I really don't like billing time for things I am not really sure how to do and need time to educate myself on. This happens more often than my wallet is comfortable with and I spend more time learning than making money. How do you go about staying in an estimate or fixed budget when something comes up that you don't know anything about?

  • 5
    Don't worry about it. Bill as you would usually.
    You're getting paid for problem solving, not writing CSS for a button.
  • 4
    Learning time is a fundamental part of knowledge work.

    This is not an assembly line where you should turn out 10 resistors a minute.
  • 2
    You can't possibly know everything. You will always be looking up stuff.

    Just like lawyers, they don't know the whole law by heart, every line. They also have to look it up and figure out how they would use it in your advantage.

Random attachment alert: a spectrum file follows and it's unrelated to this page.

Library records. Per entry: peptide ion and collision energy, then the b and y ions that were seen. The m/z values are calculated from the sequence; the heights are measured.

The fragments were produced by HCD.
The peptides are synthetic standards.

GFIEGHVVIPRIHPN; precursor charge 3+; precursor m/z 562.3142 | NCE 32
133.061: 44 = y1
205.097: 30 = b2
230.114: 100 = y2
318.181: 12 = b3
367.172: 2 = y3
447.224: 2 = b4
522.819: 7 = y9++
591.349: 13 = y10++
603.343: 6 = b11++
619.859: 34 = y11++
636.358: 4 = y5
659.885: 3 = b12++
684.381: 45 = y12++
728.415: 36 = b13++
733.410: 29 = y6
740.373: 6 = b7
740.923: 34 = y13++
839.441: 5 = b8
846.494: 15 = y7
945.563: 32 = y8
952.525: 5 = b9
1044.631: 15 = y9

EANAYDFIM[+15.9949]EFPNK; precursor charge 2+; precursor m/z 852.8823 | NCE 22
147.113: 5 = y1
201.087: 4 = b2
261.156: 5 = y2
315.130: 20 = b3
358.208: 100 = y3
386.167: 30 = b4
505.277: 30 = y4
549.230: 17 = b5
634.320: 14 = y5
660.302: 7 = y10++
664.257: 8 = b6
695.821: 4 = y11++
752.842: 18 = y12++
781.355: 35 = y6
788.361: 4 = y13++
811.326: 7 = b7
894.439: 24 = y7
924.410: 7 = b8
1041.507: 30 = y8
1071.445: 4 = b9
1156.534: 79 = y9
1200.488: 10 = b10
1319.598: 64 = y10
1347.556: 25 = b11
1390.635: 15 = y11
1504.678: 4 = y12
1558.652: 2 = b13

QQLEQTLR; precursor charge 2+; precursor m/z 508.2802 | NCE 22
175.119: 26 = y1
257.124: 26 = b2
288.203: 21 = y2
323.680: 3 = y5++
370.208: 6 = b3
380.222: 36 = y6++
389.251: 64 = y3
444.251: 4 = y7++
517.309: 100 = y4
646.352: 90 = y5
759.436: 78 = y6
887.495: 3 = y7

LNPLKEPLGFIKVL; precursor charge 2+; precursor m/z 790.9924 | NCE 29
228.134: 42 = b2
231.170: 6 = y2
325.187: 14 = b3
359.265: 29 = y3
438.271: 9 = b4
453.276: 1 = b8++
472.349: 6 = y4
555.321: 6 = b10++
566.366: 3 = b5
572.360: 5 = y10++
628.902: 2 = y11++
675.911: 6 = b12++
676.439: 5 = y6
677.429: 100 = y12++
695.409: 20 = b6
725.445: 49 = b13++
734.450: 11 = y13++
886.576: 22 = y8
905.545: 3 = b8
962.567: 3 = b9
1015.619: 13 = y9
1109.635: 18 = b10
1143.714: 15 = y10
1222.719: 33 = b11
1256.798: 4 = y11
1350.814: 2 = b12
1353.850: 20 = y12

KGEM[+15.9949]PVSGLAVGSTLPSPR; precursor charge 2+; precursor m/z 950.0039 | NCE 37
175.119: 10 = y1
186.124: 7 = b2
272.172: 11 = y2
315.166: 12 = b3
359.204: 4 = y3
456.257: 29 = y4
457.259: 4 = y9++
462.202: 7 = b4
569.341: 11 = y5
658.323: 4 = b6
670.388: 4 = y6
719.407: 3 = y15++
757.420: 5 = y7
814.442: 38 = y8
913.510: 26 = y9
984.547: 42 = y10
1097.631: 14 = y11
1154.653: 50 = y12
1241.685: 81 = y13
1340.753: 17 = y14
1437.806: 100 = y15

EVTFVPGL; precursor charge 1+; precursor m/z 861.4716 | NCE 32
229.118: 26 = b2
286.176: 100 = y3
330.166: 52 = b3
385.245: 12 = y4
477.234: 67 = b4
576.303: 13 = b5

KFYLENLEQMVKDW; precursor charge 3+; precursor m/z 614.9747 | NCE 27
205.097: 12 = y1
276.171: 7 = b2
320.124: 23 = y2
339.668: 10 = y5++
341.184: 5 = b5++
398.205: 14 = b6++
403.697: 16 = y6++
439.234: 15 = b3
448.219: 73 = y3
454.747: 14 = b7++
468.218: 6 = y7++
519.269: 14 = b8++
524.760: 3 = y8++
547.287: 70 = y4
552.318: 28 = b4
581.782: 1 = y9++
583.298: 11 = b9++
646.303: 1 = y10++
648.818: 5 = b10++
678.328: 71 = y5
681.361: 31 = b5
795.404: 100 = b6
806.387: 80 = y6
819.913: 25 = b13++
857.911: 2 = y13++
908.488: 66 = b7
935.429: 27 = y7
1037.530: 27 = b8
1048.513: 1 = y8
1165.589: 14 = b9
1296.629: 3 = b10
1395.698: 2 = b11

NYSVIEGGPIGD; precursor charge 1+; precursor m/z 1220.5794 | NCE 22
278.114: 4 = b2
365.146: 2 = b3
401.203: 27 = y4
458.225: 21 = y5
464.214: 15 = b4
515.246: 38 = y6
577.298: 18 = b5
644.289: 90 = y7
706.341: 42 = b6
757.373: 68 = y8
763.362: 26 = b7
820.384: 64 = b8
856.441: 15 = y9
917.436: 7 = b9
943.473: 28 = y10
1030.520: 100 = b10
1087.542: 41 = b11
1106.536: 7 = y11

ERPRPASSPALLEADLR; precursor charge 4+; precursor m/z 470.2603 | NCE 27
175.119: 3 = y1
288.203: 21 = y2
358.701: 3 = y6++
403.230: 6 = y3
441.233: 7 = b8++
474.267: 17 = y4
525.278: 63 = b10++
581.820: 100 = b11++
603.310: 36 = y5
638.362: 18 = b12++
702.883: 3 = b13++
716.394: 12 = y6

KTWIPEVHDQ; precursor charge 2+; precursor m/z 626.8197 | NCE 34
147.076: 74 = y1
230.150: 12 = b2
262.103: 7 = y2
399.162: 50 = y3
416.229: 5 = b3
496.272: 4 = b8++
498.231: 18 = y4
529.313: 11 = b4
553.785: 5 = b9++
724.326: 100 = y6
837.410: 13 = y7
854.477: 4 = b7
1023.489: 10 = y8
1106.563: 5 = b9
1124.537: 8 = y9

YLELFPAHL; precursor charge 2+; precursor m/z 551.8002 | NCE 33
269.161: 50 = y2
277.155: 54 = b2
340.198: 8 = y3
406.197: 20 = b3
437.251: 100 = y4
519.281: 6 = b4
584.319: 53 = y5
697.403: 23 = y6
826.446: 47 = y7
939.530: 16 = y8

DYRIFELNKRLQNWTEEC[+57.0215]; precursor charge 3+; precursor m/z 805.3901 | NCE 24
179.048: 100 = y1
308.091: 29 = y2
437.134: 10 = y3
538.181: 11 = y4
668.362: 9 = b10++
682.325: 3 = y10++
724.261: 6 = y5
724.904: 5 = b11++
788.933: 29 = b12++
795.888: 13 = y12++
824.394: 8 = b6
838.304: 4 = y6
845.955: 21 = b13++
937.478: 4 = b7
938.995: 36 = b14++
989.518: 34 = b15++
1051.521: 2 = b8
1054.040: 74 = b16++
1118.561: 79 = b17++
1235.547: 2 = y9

• 2
    They pay for your knowledge how and when you acquire it has nothing to do with them. Bill bill bill
  • 1
    agree with the above. to us a task, even one we need to learn a bit for, may seem simple. but the people paying us would never be able to do it so...
  • 1
    I guess I look at it from my own perspective as a small agency owner. When I sub out work to freelancers, I don't want to pay for the time it takes them to learn a new JavaScript library when I expected them to know JavaScript based on what their resume or Freelancer.com profile says. In fact, is suspect I got that treatment recently with a PHP dev I hired to build a Wordpress plugin I couldn't deal with. It was way more expensive than it ought to have been based on other work I'm familiar with in the same vein. Most of the freelancing gurus I'm reading (Danny Margulies, Danielle Greason, etc.) say you should only bill the productive hours.
  • 1
    @stackodev True, does depend on the working environment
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